University’s reputation remains cut-proof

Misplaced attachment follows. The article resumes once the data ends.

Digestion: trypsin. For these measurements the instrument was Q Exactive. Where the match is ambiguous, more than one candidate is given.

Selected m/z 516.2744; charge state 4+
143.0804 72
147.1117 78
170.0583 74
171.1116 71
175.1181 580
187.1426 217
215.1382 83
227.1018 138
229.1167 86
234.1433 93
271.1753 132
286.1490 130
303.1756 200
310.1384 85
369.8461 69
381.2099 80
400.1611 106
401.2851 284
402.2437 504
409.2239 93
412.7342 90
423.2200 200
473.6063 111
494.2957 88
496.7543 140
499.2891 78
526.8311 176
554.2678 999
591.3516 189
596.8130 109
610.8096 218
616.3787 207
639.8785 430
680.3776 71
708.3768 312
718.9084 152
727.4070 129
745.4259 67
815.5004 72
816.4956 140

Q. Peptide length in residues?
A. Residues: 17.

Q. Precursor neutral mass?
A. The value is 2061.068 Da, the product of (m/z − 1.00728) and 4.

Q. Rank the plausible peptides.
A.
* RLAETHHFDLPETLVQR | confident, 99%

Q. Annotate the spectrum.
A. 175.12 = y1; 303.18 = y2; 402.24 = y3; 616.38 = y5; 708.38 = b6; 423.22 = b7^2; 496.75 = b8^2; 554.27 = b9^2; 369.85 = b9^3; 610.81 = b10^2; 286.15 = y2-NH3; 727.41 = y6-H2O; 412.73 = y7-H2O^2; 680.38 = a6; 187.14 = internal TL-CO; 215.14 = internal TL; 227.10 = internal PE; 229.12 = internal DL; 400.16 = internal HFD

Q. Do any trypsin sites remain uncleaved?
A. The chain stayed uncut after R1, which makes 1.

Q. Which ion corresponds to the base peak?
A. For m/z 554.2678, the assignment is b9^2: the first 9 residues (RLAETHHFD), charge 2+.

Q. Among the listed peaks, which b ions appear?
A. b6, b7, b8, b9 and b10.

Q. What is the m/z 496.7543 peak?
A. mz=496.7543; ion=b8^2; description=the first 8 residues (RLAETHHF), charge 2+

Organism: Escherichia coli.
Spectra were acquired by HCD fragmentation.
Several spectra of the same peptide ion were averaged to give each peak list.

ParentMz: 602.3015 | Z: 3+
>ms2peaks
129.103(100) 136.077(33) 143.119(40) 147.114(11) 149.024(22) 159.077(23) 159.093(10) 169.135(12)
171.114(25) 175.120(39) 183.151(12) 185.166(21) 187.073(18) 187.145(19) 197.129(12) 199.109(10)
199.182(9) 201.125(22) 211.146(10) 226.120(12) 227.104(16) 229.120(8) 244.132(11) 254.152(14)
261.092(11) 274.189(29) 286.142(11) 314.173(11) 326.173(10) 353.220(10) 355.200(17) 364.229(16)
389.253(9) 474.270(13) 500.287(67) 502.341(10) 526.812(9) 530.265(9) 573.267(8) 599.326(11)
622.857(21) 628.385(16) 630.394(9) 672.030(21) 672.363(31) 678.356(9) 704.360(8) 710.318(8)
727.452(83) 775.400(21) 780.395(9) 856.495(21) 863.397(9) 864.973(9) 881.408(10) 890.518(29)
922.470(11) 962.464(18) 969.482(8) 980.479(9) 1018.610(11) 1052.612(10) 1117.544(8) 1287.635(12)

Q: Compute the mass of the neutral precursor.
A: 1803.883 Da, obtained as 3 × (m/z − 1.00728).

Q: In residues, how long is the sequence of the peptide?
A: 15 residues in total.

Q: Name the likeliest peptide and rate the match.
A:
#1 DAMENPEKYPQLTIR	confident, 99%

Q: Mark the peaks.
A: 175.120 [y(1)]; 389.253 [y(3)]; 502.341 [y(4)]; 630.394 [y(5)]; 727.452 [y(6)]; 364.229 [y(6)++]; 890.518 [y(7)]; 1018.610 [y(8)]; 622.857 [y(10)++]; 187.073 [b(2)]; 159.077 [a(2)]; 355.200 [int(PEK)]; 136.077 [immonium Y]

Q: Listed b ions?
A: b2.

first_imgOxford received 17,480 applications for undergraduate places this year, the “largest number of applications ever received”, a slight increase on last year when there were 17,216 applications. Meanwhile, University applications by UK students numbered 263,460 this December, a 1 per cent fall compared with this time last year, when there were 264,860 domestic applications.This year’s UCAS deadline was on Wednesday and there is still a possibility that last minute applications will have boosted the final total.The latest figures are in line with a trend since of Oxbridge applications continuing to rise despite a fall in overall UK applications despite the £9,000 fees introduced in 2012.Although part of this continued increase is due to growing numbers of international students, the University emphasized its ongoing outreach work and its “contact with 78% of all schools offering post-16 education – virtually all schools with students capable of making a competitive application to Oxford”.Specific attention was called to the Moritz-Heyman Scholarships which were introduced for the first time this year. Using a £300m donation received in 2012, the scholarships waive some or all tuition and living costs for lower-income Oxford students.Cherwell asked two students about possible reasons for Oxford bucking the trend. A second year historian, who went to a North London academy school and was the first person there to go to Oxbridge, said that living expenses in Oxford were “the crux of the issue” and the University’s bursaries greatly helped her.  She believed they “made Oxford both more appealing” and contributed to the applications increase.However, she highlighted that Oxford’s global reputation is why so many continue to apply, “The fact is, when education is more expensive, you are more likely to try to make the best of it. I was always going to apply to university, whether the fees were increased or not, as I was informed enough to understand them. Many who were put off were either uninformed or looking for an excuse to not bother.” “I don’t think it’s radical to say that the stigma of 9k has been over-estimated.”Nikita Hayward, a Moritz-Heyman scholar at Worcester, agreed, highlighting that, “In schools that have less history of sending students to top universities correct information isn’t passed on to students as clearly as it could be.”Although she felt Oxford applicants were motivated regardless, she said realising Oxford’s financial support “was definitely another factor which made me prefer Oxford to my other UCAS choices”.With several universities charging the full £9,000, she said Oxford offered “the most for their money in terms of access to academic resources, study grants, travel grants, and paid internship opportunities”.Alfie Allen, a bursary recipient and mathematician at St Anne’s, agreed that applicants were now more ambitious. “With repaying the loan looming over the rest of your life, more people are going to want to feel like their degree will guarantee them something.”He added, “I’d be surprised if Oxford’s financial support didn’t at some point factor into the thinking of an average applicant who would receive it, but I’m not convinced that it would be the reason they’d choose here. If we’re talking about the average Oxford applicant, I’d be surprised if it factored in.”Their spokesperson for the Department for Business, Innovation, and Skills stated, “Students will rightly want to make sure that they are making the best choices and consider carefully the information available to them. The Government has been very clear about the importance of widening participation and improving fair access in higher education.”last_img read more